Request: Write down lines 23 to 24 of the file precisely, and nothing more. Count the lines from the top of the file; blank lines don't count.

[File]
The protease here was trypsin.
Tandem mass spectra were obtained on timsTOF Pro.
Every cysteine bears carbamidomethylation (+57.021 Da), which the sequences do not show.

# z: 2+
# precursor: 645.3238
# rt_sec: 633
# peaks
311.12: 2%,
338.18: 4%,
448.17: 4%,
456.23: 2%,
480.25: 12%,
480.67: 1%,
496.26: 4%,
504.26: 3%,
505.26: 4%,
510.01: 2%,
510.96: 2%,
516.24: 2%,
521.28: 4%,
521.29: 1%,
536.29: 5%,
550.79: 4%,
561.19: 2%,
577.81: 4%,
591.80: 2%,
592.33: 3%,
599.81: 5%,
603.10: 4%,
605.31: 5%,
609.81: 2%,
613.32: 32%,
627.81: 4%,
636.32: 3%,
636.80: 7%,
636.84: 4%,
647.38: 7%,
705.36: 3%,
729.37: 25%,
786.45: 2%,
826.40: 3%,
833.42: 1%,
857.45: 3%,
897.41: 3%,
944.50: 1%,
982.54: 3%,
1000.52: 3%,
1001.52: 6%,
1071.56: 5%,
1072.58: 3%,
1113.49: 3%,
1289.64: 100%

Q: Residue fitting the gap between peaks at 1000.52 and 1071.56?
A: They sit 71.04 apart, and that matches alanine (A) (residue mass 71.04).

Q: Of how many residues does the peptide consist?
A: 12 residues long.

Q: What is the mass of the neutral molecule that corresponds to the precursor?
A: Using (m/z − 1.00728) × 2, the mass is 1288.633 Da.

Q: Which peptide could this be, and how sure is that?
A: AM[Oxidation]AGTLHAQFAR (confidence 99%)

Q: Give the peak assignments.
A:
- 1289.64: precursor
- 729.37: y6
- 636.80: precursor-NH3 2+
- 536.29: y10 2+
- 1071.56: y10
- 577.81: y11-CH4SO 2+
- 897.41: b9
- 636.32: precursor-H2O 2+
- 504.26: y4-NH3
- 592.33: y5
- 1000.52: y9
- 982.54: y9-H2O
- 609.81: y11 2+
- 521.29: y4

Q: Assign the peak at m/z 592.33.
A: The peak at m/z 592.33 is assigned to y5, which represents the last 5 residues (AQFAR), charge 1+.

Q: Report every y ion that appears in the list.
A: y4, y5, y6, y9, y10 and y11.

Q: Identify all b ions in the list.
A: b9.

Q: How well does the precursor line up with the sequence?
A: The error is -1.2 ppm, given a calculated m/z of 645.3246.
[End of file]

550.79: 4%,
561.19: 2%,